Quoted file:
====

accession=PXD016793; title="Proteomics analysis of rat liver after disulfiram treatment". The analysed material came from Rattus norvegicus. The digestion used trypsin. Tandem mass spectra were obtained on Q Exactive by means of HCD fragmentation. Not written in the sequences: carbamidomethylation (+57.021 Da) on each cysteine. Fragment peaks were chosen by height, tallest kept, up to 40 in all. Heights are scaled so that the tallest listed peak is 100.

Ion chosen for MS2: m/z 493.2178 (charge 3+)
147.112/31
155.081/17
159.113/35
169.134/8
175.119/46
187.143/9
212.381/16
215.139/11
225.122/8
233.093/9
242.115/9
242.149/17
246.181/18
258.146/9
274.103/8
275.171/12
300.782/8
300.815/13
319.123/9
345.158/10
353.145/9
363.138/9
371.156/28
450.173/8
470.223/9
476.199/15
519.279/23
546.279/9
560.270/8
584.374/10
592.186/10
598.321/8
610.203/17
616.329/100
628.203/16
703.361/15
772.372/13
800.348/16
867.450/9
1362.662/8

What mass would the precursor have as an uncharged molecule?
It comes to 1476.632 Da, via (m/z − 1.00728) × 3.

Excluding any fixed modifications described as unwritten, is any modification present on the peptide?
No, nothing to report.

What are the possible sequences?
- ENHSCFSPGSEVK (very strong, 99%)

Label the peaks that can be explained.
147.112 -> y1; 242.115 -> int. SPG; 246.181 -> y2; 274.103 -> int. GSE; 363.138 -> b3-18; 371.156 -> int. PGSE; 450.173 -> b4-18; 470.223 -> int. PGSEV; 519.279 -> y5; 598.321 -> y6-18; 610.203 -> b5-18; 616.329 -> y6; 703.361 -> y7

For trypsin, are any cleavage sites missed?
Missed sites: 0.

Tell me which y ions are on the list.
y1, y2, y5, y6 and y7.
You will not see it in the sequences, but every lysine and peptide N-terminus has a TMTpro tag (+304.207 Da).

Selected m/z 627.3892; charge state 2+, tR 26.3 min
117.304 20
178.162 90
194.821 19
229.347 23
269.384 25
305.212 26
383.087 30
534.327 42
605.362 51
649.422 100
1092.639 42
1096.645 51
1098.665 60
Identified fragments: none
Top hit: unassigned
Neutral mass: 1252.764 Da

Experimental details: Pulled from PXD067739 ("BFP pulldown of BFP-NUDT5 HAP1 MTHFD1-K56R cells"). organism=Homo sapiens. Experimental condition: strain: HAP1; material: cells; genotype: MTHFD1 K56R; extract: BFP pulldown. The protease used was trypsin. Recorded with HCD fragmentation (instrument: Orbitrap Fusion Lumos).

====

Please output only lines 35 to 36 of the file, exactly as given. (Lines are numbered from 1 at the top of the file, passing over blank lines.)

610.203/17
616.329/100